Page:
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< Back to current issue of Immigration Daily

Bloggings on Immigration Law

by Roger Algase

Bloggings: What will the future of immigration be in a less free America? By Roger Algase

From the time that the Pilgrims first landed at Plymouth Rock, the immigrant dream of coming to America has been one of finding greater freedom. (Of course, I am referring to immigrants who came here voluntarily, not those who were dragged here in chains as slaves.) But freedom has never been compatible with the domination of a nation's political system by a small, privileged, wealthy elite. Throughout recorded history, and in every part of the world, this has always been the case. 

For decades, America has been moving in the direction of becoming a "guided" democracy rather than a real one, due almost entirely to the pernicious influence of money over our election system. Never has this been clearer than it is now, when a small group of billionaires have the power, thanks to Citizens United, to tilt this fall's elections to the right, not only at the federal level, but in state after state.

According to the Washington post, Super-Pacs controlled by Karl Rove and the Koch brothers alone will be able to pour $1 billion into swaying this election toward the party, and the candidates, who are most friendly the interests of wealthy individuals and powerful corporations. At the same time, at least 17 states have passed laws making it harder for minorities, the less well off, and young people to vote. Florida is now in the process of purging an estimated 100,000 people, mainly Hispanics, from its voting roles.

From this kind of rigged election, it is much more likely that the winners will be politicians devoted to serving the interests of the small wealthy elite, also known as the 1 per cent. Our recent history has shown that when this group takes power, freedom comes under attack. 

We saw evidence of this during the George W. Bush years, when his administration claimed to be above the Constitution in the name of the "War on Terror", at the same time that it was putting through tax cuts for the rich and engaging in an Iraq war which, whatever other justifications there may or may not have been for it, resulted in huge profits for well connected defense companies. That administration also give us Guantanamo and "enhanced" interrogation.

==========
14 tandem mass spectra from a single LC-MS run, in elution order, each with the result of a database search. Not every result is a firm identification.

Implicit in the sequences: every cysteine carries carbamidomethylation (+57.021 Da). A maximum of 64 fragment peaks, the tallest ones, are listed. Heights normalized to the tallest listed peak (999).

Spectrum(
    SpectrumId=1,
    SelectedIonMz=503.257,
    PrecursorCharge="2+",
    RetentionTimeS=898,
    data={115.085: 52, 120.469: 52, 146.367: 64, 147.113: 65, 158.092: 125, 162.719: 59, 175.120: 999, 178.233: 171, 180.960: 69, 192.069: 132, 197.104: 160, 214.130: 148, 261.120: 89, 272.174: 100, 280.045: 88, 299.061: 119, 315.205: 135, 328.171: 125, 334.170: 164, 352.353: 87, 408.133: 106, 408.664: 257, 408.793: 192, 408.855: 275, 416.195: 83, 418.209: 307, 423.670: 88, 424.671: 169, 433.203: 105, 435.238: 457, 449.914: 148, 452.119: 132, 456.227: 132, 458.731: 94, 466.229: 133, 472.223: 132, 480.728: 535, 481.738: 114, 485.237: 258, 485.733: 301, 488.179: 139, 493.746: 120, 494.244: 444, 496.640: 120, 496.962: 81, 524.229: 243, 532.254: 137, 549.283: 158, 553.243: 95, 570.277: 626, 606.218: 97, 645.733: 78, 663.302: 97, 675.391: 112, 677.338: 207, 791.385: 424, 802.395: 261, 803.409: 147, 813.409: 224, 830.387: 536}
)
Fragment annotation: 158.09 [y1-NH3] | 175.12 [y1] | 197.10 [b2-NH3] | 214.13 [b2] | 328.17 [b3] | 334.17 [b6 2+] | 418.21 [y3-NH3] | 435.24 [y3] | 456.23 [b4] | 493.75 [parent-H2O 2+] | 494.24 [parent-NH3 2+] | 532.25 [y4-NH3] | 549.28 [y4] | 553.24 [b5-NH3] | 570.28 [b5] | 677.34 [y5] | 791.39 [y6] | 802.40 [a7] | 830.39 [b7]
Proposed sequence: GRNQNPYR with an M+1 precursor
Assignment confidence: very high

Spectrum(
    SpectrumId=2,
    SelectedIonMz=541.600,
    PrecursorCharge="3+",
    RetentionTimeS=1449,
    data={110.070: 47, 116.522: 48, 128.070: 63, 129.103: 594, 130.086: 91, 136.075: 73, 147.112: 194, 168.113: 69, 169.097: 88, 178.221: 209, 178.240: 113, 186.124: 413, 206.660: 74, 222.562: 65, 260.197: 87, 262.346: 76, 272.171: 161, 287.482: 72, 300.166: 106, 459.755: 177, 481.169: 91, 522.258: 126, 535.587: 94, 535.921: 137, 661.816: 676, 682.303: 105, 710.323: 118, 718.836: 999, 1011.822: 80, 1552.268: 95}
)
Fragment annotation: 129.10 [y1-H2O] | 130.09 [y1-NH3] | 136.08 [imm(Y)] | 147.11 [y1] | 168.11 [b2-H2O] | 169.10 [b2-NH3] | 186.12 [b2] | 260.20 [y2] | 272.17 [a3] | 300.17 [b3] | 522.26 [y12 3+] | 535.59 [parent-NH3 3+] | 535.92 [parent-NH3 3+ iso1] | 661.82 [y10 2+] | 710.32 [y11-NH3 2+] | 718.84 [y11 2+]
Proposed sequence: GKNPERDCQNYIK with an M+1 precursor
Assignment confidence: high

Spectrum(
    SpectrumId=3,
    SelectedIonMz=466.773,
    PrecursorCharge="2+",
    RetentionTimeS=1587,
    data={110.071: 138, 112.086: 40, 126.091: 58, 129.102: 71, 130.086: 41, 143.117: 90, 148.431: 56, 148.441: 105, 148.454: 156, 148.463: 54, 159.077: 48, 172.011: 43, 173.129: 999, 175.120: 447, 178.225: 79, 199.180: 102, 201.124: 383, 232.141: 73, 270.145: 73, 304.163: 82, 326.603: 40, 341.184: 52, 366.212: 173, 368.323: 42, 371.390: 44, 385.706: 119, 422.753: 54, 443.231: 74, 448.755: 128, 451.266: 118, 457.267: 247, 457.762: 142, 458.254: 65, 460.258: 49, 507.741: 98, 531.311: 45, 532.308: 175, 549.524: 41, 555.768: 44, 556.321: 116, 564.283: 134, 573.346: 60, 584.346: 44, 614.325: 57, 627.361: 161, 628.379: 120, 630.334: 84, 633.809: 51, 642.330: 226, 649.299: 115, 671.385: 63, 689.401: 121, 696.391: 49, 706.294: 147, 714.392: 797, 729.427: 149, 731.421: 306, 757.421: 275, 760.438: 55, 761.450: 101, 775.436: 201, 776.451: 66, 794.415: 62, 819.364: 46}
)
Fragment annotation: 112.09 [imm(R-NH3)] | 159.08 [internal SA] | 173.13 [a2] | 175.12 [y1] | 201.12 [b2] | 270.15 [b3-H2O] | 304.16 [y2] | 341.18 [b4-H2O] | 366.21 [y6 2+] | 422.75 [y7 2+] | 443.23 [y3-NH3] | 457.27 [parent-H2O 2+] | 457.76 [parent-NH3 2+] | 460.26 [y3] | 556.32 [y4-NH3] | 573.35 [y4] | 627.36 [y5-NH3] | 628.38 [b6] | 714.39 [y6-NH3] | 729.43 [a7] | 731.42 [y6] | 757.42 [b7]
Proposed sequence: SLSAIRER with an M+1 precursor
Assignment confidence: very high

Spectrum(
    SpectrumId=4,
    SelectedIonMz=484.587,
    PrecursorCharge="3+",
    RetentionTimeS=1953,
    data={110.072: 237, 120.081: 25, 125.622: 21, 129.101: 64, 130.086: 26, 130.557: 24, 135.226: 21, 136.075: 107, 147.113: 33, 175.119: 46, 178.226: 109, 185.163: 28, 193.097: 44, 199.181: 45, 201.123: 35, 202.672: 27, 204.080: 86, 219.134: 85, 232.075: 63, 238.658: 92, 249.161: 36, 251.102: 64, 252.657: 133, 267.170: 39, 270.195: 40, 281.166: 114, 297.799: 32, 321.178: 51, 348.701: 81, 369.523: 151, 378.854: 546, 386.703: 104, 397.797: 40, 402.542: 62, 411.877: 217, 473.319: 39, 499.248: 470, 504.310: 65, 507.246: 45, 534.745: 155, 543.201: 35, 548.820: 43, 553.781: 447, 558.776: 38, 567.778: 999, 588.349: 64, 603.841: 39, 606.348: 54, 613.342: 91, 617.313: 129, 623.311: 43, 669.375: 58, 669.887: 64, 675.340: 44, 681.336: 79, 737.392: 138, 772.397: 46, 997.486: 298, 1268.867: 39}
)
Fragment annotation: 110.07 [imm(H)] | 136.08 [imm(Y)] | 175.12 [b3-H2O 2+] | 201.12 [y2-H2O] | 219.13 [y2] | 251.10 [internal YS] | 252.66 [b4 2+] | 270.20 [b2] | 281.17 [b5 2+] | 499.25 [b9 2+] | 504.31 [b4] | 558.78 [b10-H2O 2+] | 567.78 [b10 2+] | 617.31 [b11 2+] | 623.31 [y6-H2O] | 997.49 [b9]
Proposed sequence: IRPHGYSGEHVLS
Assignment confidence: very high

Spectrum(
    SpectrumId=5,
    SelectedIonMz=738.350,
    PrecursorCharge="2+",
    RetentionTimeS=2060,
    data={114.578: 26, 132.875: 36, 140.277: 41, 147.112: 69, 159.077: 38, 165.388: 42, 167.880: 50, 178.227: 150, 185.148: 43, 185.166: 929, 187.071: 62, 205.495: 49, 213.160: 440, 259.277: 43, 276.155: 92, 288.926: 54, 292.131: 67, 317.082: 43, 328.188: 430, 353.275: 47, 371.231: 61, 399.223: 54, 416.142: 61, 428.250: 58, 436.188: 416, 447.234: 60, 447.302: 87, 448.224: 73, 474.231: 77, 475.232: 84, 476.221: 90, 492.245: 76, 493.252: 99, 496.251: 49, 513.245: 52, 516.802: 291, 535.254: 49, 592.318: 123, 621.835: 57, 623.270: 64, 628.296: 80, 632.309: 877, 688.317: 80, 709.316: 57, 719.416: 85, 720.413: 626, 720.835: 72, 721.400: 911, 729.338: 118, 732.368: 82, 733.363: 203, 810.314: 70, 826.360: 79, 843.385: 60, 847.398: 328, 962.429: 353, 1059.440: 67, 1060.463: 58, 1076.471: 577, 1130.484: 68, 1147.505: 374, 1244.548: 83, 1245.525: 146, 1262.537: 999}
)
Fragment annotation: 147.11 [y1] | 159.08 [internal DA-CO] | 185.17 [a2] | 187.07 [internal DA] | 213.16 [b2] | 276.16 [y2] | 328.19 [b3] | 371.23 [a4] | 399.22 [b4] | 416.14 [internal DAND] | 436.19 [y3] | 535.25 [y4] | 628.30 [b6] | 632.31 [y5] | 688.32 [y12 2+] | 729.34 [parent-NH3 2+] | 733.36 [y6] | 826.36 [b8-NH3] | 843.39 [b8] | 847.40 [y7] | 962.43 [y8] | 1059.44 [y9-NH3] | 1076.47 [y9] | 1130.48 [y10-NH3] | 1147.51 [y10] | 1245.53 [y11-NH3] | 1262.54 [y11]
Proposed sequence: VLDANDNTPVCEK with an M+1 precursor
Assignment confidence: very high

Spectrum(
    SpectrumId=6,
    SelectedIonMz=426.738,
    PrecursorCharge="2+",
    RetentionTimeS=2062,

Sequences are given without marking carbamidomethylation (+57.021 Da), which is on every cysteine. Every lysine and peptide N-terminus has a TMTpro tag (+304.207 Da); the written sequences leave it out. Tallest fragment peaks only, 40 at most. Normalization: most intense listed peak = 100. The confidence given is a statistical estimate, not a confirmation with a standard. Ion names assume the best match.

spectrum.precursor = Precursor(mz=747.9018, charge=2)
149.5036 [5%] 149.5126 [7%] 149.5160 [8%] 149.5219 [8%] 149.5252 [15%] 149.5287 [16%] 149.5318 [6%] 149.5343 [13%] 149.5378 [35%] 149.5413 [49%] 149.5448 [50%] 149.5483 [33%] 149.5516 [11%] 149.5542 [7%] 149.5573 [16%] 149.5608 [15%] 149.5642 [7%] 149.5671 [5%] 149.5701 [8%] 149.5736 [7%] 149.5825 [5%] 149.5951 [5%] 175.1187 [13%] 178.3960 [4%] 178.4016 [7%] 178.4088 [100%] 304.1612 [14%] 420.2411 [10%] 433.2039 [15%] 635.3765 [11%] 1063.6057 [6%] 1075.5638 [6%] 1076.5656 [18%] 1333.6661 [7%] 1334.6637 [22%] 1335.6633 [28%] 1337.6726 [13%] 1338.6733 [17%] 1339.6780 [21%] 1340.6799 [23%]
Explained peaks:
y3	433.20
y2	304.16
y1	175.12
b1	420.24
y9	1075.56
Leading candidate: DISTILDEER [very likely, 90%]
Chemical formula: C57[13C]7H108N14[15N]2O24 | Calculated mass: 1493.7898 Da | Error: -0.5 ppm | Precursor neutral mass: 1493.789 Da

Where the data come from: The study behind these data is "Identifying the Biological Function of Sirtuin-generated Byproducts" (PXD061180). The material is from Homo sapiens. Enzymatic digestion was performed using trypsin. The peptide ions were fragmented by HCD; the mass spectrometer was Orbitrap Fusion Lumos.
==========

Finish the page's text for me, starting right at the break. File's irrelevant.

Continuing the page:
If America is taken over by right wing politicians who could make Bush/Cheney look like liberals by comparison this fall, freedom will inevitably come under even greater attack. Already, even under the current administration, we now have a law that allows the government to lock up American citizens indefinitely, without charges or trial, merely under suspicion of supporting terrorism. President Obama has pledged never to use this law, but would a President Romney, who has said that important decisions should be made behind closed doors, do the same?

At the same time, Internet censorship is already under discussion, and one powerful right wing propaganda channel, Fox News, continues to have an outsize influence on our political debate. How much access to real information will the public continue to have after a right wing coup in this November's election, if there is one?

All of this does not bode well for immigrants. Traditionally, and to a large extent, still, immigrants have been among the least powerful, the least privileged, and the least welcomed in American society. If the 1 per cent take over this fall, we can expect even more scapegoating of immigrants, more restrictive laws and, yes, even more and faster deportations, as the right wing tries to solidify its power by appealing even more than ever to racial prejudices. 

Most of all, how many immigrants will continue to want to come in or live in a less free America, where the billionaires and big corporate interests call all the shots? If the right wing Super-Pacs and the politicians who are furiously trying to purge minorities and the poor from the voting rolls have their way this fall, we may soon find out.


About The Author

Roger Algase is a graduate of Harvard College and Harvard Law School. He has been practicing business immigration law in New York City for more than 20 years.


The opinions expressed in this article do not necessarily reflect the opinion of ILW.COM.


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